Skip to main content
You have permission to edit this article.
Edit
Flash graze to control weeds in pastures
Forage Minute

Flash graze to control weeds in pastures

Pasture weed problems

Lush pastures should be able to choke out the bulk of annual weed pressure. But with much of northern Missouri and southern Iowa experiencing some drought last year, many grass stands are a little thin this spring.

Pastures are starting to green-up. That is usually a good sign, except when most of the green is coming from weeds.

In warm-season grass pastures, an abundance of early weeds will remove moisture that could be used for grass growth later on and they remove valuable nutrients from the soil. Early weeds also can develop so much growth that they can shade, smother, and reduce early growth of your summer pasture grasses.

Herbicides like glyphosate and imazapic (Plateau) as well as prescribed burning can control many early weeds, but I think another method actually is better — grazing. Heavy, pre-season grazing costs you nothing. In fact, you get some feed from these weeds while herbicides or burning would only kill and remove growth. Plus, this early pasture might be especially valuable if it gets your cattle out of mud or saves you from feeding expensive hay this spring.

For mixed cool- and warm-season grass pastures, early flash grazing also can be used, but we do want to be a little more cautious as to not overgraze any desirable cool-season grasses. In areas where cheatgrass or downy brome is a problem, grazing at strategic windows, such as during the cheatgrass elongation phase right before seed set, appears to be the best time to apply grazing.

Grazing at this time matches diet preference by grazing animals with the cheatgrass growth period and limits over use on perennial coo-season grasses growing at the same time. Targeted grazing is a long-term management option that can utilize cheatgrass as a forage resource and limit the potential seed proliferation within a system.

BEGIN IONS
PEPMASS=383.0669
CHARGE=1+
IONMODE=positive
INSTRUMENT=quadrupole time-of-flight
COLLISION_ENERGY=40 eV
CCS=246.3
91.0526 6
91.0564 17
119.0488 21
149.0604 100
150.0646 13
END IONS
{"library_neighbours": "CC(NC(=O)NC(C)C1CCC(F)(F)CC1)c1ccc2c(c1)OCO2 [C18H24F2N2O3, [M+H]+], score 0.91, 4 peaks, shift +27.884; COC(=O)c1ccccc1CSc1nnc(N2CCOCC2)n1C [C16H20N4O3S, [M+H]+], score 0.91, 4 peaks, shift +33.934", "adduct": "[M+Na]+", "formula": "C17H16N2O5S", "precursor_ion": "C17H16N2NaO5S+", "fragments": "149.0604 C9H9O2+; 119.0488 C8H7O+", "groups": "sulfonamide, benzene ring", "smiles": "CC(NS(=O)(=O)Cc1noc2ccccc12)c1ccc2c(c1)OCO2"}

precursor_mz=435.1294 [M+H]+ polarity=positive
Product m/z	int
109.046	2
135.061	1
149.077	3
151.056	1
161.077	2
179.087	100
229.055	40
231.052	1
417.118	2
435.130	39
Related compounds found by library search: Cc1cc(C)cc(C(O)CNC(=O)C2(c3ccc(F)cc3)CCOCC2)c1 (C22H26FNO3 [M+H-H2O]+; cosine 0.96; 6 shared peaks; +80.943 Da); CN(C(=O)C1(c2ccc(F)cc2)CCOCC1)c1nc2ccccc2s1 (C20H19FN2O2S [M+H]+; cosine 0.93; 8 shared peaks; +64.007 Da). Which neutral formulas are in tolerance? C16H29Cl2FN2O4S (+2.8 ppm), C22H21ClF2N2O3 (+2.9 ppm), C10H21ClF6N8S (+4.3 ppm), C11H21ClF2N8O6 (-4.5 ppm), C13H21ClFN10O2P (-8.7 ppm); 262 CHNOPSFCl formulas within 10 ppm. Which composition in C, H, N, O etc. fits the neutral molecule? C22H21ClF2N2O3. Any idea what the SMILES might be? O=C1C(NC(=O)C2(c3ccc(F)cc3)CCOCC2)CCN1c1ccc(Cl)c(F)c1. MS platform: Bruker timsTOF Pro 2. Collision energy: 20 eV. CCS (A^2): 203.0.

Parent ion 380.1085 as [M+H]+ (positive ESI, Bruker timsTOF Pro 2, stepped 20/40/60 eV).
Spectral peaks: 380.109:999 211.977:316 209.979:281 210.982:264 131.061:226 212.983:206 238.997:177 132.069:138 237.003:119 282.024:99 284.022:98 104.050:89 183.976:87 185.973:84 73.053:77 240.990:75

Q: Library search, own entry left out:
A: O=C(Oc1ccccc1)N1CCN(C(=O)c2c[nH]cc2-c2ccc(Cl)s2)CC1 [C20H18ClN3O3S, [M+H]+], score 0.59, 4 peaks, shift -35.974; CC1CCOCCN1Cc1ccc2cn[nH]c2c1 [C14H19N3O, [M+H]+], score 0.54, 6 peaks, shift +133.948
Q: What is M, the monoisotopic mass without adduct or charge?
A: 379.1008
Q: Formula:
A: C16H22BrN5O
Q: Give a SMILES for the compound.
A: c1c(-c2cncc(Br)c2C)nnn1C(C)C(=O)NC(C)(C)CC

While early flash grazing of some pastures will not completely eliminate all the weeds, it can actually make for some pretty timely and valuable pasture.

AgUpdate Daily Headlines

* I understand and agree that registration on or use of this site constitutes agreement to its user agreement and privacy policy.

Related to this story

Most Popular

  • 3 min to read

After serving in the U.S. Army and returning from deployment in Afghanistan in 2011, Shad Siebrandt used his deployment check for two things: a wedding ring for his wife Brittany and more Braunvieh cattle. 

  • Updated

After being reined in due to COVID last year, a first-ever cattle show called the Aggieville Showdown is moving full steam ahead April 17, when there will be a “grand drive” that brings the top judged cattle down the streets of Manhattan, Kansas.

Find the equipment you're looking for

Get up-to-the-minute news sent straight to your device.

Topics

Breaking News